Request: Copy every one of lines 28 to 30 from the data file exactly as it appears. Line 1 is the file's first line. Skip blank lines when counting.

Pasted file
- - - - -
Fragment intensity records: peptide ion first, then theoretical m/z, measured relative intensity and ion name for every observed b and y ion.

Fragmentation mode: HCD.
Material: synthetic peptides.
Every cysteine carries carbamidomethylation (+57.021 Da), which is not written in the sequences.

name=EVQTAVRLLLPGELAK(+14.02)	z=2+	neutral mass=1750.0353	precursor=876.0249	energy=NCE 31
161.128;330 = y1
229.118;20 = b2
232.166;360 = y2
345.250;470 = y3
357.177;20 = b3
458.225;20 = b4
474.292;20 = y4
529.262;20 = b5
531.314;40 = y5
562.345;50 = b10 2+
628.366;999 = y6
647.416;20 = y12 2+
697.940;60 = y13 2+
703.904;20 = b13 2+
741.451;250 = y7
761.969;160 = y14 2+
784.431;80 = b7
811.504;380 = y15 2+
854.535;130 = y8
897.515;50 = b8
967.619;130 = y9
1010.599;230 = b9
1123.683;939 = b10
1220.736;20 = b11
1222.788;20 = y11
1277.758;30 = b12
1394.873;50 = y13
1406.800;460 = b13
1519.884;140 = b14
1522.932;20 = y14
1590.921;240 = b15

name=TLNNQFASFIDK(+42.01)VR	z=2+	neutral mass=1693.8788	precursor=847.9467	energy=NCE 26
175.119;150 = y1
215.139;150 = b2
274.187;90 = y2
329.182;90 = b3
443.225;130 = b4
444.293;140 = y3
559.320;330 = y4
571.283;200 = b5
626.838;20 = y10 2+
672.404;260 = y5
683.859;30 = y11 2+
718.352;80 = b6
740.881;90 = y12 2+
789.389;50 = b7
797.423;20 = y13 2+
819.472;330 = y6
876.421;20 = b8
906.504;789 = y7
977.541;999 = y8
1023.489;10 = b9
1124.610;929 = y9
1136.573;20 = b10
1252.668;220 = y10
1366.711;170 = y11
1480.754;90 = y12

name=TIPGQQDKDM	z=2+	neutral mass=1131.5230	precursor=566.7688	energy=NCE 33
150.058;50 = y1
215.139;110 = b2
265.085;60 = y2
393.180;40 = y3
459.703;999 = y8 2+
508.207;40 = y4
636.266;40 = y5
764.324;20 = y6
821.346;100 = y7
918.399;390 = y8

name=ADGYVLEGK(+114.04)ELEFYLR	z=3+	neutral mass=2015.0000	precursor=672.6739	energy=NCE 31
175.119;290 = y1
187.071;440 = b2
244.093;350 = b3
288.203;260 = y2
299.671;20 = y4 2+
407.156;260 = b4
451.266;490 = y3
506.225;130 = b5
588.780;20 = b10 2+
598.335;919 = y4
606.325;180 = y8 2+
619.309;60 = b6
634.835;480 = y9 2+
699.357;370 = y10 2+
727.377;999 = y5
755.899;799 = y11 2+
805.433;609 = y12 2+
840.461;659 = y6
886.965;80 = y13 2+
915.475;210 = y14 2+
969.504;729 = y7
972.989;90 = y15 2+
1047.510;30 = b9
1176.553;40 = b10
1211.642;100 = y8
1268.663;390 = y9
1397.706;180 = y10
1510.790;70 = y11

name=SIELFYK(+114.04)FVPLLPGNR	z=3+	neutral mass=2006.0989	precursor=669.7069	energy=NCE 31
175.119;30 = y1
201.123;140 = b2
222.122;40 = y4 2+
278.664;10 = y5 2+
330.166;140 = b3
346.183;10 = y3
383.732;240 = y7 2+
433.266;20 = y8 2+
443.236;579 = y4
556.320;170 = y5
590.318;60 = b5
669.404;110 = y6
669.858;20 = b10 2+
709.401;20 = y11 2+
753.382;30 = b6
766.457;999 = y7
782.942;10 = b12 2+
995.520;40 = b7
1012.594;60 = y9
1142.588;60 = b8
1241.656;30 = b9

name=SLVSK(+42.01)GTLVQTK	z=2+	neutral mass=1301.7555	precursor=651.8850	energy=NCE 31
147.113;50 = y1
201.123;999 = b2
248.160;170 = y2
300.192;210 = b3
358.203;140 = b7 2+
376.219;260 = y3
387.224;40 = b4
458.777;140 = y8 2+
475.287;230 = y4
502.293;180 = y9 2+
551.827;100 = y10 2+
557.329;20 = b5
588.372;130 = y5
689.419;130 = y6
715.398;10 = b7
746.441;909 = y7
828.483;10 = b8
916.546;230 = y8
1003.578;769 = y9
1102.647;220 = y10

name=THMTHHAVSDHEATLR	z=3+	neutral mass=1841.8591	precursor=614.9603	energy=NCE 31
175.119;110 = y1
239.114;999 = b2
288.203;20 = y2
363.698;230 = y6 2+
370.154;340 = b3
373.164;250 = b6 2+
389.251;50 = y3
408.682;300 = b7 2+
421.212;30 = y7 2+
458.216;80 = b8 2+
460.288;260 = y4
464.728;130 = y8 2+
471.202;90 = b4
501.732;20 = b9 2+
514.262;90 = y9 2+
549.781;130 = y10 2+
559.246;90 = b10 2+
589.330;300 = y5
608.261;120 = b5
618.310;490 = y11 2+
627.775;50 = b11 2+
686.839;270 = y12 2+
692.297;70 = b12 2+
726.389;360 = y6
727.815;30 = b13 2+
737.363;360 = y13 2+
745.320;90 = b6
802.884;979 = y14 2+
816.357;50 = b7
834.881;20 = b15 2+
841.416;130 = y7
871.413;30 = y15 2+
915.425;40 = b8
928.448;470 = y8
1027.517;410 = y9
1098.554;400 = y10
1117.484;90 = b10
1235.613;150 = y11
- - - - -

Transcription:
1123.683;939 = b10
1220.736;20 = b11
1222.788;20 = y11